This request came to me via a coworker whose department runs Plant3D and we are seeing how much we can make Revit still produce the drawings they are used to seeing (We don't need a sidebar conversation on this - we are all well versed in the follies of this attitude but sometimes you gotta do what you gotta do no matter how much evangelizing).

    The filled pipe break annotation symbol was modified to include extra line work for the "sides" of the pipe and a stretchable parameter for pipe length was added to make the squiggle pipe body as long as needed.

    You would draw the squiggle across the pipe from side to side. Align and lock the sides of the pipe squiggle "pipe sides" to the sides of the actual pipe. Then drag the end of the pipe squiggle's "pipe end" down to the end of the actual pipe which is likely to the next fitting. Then hide the real pipe, just leaving a 2D representation of the pipe that includes the pipe squiggle.

    I removed the unnecessary masking region.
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    Last edited by TFuller; October 19th, 2015 at 02:16 PM.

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    Forum Addict tzframpton's Avatar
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    Quote Originally Posted by TFuller View Post
    I do not like adding extraneous fittings that could affect a BOM or QTO, that's why I wanted to avoid the split and hide method.
    Exactly why I see the point in having a function like this.

    Quote Originally Posted by TFuller View Post
    Definitely an area where the desires of traditional 2D drafting methods do not always comply with BIM principles in the actual execution within Revit.
    ^^^^ this!!! There are too many to comprehend, haha.

    Quote Originally Posted by TFuller View Post
    You would draw the squiggle across the pipe from side to side. Align and lock the sides of the pipe squiggle "pipe sides" to the sides of the actual pipe. Then drag the end of the pipe squiggle's "pipe end" down to the end of the actual pipe which is likely to the next fitting. Then hide the real pipe, just leaving a 2D representation of the pipe that includes the pipe squiggle. I removed the unnecessary masking region.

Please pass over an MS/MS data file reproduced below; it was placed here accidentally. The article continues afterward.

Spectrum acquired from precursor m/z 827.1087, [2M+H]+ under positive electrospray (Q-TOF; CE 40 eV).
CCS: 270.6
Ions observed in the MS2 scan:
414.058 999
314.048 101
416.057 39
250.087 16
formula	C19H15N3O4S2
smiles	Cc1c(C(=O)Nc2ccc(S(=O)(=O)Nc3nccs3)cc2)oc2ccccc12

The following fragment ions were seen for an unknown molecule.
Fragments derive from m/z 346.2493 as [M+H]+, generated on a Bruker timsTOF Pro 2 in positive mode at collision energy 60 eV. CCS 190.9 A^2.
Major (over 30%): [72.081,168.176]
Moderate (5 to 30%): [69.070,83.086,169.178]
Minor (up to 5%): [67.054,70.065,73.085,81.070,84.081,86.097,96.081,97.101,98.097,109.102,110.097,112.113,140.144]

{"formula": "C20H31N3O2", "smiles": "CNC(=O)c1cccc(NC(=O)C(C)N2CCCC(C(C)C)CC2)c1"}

This really is a great idea. The main and obvious reason why an integrated functioning tool would be better is for associativity, so edits don't fall through the cracks. But very intuitive approach.

    You know... "caring is sharing"... haha.

    -TZ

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    Quote Originally Posted by TFuller View Post
    I do not like adding extraneous fittings that could affect a BOM or QTO, that's why I wanted to avoid the split and hide method. That method instances of couplers that only exist for the sake of "drafting" and this is anti-BIM in my opinion. Definitely an area where the desires of traditional 2D drafting methods do not always comply with BIM principles in the actual execution within Revit.
    Wow, you have much more regard for the contractor that I do! :P That seems like a lot of work. I'd just split the pipe and let his takeoffs be wrong. But then, I'm sure I'd feel differently if I were in a design-build environment.

    In my corner of the world, at least for now, the contractor is responsible for building stuff per our printed drawings, not the 3D model. Actually modifying that contractual language would give a whole lot of consulting firms like mine some heartburn. From where I'm sitting, BIM is still very much regarded as a coordination and design tool that produces 2D Contract Documents. There have been times when I've suggested things like "Hey, we can put quantities on these Revit Schedules, or indicate the left hand/right hand state of equipment, etc... to help out the contractor." The answer has always been a firm "No. We're not taking responsibility for that."
    Last edited by Necro99; October 19th, 2015 at 04:16 PM.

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    Necro... some of us "are" contractors. Quantity takeoffs matters to guys like us!

    -TZ